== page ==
Democrat Joe Biden snags support of prominent Muslim Americans
Speaking to a Muslim-American group, Biden reiterates pledge to roll back Donald Trump’s Muslim travel ban on ‘day one’.
Several prominent Muslim American elected officials endorsed Joe Biden for president in a letter organised by Emgage Action before an online summit on Monday that featured the presumptive Democratic nominee.
Among those signing the letter are Minnesota Congresswoman Ilhan Omar, Minnesota Attorney General Keith Ellison and Indiana Congressman Andre Carson, all Democrats. Omar, one of the first Muslim women elected to Congress, served as a high-profile surrogate for Bernie Sanders before he exited the presidential race in April – making her support for Biden potentially helpful as the former vice president seeks to mobilise Muslim voters for this election.
The letter coincides with a summit that Emgage Action has titled, “Million Muslim Votes”, underscoring its emphasis on boosting Muslim turnout in November. Biden addressed the gathering on Monday.
“Joe Biden’s presence serves not only to galvanise Muslim Americans to cast their ballots, but to usher in an era of engaging with Muslim American communities under a Biden administration,” said Wa’el Alzayat, CEO of Emgage Action.
“We anticipate that a Biden administration would provide Muslim American communities platforms to speak on issues affecting us, represent us within the administration and in policymaking discourses.”
The pro-Biden letter from Muslim American elected officials decried a number of President Donald Trump’s domestic and international policies, including his administration’s ban on travellers from several predominantly Muslim countries and his pullout from the Iran nuclear deal.
“Our number one goal is to remove Donald Trump from office and to replace him with someone who can begin to heal our nation,” the letter said. “A Biden administration will move the nation forward on many of the issues we care about,” it said, citing racial justice, affordable healthcare, climate change and immigration.
In 2000, the GOP nominee George W Bush courted Muslims far more than the Democrat (even visited a mosque in Michigan) – but that relationship didn’t last. https://t.co/ZZlWMxVGcv
— Asma Khalid (@asmamk) July 20, 2020
The Muslim American officials also praised Biden’s agenda for their communities. Among other goals, Biden has pledged to rescind the Trump administration’s travel ban affecting Muslims “on day one” if he’s elected, a pledge he repeated in his address to the summit on Monday.
Biden told the summit that no group has felt the sting of Trump’s anti-immigrant rhetoric more than Muslim-Americans.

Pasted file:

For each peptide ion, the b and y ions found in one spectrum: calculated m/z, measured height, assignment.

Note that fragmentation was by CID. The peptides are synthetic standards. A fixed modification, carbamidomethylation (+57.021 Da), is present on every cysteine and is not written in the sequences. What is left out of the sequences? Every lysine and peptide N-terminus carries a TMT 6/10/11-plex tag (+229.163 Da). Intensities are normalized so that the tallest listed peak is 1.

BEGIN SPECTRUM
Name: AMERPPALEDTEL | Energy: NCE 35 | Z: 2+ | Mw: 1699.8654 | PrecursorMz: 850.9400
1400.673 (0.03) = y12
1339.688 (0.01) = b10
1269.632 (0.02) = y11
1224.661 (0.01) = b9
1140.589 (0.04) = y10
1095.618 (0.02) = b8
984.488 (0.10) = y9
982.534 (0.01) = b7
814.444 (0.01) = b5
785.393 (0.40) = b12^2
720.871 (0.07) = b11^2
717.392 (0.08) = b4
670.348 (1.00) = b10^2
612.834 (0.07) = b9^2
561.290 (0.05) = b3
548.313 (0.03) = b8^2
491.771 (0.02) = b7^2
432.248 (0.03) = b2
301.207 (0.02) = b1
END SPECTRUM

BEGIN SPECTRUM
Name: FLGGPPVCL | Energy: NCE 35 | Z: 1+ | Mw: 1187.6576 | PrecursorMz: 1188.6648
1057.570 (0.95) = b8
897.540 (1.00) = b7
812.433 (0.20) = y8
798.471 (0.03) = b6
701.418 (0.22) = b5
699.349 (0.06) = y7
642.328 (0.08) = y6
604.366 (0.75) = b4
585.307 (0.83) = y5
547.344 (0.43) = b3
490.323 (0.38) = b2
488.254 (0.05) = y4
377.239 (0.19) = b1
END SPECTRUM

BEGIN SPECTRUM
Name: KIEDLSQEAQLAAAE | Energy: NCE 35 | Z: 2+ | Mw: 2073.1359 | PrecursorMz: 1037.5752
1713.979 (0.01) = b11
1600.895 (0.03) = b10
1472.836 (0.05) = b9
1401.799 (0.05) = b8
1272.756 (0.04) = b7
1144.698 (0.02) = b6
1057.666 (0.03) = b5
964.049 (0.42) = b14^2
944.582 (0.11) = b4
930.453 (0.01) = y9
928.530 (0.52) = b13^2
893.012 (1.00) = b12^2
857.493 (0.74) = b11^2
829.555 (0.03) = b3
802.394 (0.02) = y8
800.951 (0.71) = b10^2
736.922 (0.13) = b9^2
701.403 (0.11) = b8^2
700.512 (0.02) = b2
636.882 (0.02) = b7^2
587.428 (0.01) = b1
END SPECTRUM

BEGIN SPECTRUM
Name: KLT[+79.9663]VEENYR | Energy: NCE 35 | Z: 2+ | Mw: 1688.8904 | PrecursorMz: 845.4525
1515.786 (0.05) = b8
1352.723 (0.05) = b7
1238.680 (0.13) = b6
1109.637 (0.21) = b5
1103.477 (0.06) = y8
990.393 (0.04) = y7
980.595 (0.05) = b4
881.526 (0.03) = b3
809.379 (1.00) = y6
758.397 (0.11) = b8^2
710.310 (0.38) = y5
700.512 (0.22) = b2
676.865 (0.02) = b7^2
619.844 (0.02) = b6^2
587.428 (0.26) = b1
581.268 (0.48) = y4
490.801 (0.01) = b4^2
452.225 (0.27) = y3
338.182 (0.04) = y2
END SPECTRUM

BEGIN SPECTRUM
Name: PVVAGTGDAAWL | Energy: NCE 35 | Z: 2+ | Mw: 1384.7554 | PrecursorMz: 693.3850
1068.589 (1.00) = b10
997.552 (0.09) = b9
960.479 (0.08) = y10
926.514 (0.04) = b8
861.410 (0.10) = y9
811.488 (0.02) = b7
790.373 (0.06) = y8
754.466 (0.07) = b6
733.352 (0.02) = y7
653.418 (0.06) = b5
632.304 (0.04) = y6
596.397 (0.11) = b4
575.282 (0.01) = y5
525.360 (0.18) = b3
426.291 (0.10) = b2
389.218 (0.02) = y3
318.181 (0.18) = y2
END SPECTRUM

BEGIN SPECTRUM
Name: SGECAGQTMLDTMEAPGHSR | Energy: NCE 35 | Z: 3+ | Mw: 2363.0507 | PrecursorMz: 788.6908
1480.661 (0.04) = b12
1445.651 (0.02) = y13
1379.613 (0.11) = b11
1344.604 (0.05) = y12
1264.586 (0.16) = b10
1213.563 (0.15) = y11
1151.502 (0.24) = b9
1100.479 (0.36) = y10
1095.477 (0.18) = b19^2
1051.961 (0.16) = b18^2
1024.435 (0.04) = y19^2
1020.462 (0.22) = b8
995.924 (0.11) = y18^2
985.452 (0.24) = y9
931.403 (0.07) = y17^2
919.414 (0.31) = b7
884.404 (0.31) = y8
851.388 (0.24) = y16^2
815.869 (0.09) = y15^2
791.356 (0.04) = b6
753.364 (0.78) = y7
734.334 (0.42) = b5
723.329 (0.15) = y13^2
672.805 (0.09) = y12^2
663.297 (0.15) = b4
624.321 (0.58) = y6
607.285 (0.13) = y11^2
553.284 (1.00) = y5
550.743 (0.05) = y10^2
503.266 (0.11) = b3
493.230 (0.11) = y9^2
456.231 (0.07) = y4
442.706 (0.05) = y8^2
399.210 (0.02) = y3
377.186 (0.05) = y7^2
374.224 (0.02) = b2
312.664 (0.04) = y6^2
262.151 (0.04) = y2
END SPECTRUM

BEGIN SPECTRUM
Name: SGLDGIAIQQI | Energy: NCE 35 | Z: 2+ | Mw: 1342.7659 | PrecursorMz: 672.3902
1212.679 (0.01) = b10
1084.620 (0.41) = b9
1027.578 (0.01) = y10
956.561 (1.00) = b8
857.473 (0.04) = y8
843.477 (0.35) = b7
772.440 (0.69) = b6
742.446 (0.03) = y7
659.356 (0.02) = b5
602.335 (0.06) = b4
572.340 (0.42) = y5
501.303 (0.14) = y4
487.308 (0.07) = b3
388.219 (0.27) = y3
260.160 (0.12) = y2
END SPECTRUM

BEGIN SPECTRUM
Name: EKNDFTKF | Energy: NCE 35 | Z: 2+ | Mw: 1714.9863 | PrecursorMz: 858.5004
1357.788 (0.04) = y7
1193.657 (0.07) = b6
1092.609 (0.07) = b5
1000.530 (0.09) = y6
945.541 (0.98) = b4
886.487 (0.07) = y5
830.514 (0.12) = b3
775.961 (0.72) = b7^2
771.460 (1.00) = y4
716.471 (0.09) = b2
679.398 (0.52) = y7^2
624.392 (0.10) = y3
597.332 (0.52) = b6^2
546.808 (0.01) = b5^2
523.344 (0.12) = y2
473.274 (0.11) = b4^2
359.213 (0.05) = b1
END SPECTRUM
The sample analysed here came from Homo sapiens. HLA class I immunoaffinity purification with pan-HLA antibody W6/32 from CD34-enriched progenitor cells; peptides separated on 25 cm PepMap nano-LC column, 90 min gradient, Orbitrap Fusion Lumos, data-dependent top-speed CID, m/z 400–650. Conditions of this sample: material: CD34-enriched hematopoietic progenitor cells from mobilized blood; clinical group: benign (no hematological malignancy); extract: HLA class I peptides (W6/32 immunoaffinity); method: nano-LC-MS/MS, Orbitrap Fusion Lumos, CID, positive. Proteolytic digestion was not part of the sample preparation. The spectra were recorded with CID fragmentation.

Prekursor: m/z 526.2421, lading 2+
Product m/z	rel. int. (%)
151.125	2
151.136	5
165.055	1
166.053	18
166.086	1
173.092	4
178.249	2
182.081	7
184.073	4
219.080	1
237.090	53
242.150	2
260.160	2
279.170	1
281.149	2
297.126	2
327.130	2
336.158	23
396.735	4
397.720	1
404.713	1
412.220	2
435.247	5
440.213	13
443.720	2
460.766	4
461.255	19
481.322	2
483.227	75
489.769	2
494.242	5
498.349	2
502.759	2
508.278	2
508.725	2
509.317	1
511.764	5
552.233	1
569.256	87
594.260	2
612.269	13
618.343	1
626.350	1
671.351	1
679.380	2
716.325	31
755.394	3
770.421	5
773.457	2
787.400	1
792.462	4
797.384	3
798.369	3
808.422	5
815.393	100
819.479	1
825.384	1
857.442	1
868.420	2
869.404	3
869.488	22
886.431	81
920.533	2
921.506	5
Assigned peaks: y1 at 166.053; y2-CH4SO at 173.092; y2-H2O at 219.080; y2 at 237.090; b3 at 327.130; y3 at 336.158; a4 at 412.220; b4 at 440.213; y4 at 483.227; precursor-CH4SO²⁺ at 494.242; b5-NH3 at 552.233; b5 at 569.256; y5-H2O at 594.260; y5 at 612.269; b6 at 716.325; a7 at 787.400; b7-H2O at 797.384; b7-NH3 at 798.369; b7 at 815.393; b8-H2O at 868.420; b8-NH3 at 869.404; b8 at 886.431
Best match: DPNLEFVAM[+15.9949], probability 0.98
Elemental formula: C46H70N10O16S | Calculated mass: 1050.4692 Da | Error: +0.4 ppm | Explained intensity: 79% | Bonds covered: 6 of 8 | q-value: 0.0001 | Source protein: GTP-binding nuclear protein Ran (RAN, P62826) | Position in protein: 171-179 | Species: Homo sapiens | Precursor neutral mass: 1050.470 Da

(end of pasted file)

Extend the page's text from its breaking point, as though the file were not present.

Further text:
“Muslim communities were the first to feel Donald Trump’s assault on Black and brown communities in this country with his vile Muslim ban,” Biden said. “That fight was the opening barrage in what has been nearly four years of constant pressure and insults, and attacks against Muslim American communities.”
Biden told the group he would seek out Muslims to serve in his administration and work with Congress to pass new legislation abolishing religious and racial profiling by authorities.
“He’s making a mockery of what we stand for,” Biden said of his Republican opponent. “We can do something about it. I’m here today to ask you to join me in the fight to rip this poison from the government root and stem, or as the famous case said, root and branch.”
Other state- and local-level Muslim American officials signing onto the pro-Biden letter hail from 10 states, including Michigan – a state where Alzayat said he believes there are more than 150,000 registered Muslim voters. Those numbers in a swing state that Trump won by fewer than 11,000 votes make Emgage’s goal of maximising Muslim voter turnout especially powerful in Michigan, but the group also has chapters in battleground states such as Pennsylvania and Florida.
“A lot is at stake,” Alzayat said. “The importance of Muslim American voter participation in this upcoming election cycle is greater than it has ever been.”
Youssef Chouhoud, assistant professor of political science at Christopher Newport University, said Biden’s appearance at Monday’s summit was “a very meaningful step” but noted that he did not participate in a large Muslim gathering last year addressed by Sanders and another then-presidential candidate, Julian Castro. Both attended a forum held at an Islamic Society of North America convention.
Many Muslim Americans have particularly lauded Sanders for the way he engaged their communities.
“You have this community that is kind of, you know, ripe for political engagement,” Chouhoud said.
“Negative enthusiasm” against another Trump term, he added, “is going to be the glue that holds Muslim voters together. And if you make them feel valued, they are much more likely to turn out.”
Farooq Mitha, senior adviser for Muslim engagement with Biden’s campaign, said reaching out to Muslim American voters is a priority for Biden, pointing to his own appointment as an example. The campaign has hosted events with Muslim Americans and met with community leaders over the past months, he said.
“A Biden presidency offers Muslims an opportunity to be engaged with government, rather than being shut out like many other groups that have been alienated and demonized by the Trump administration,” he said in response to emailed questions. “Muslim communities can have an outsized impact in many states and we are working every day to earn their support.”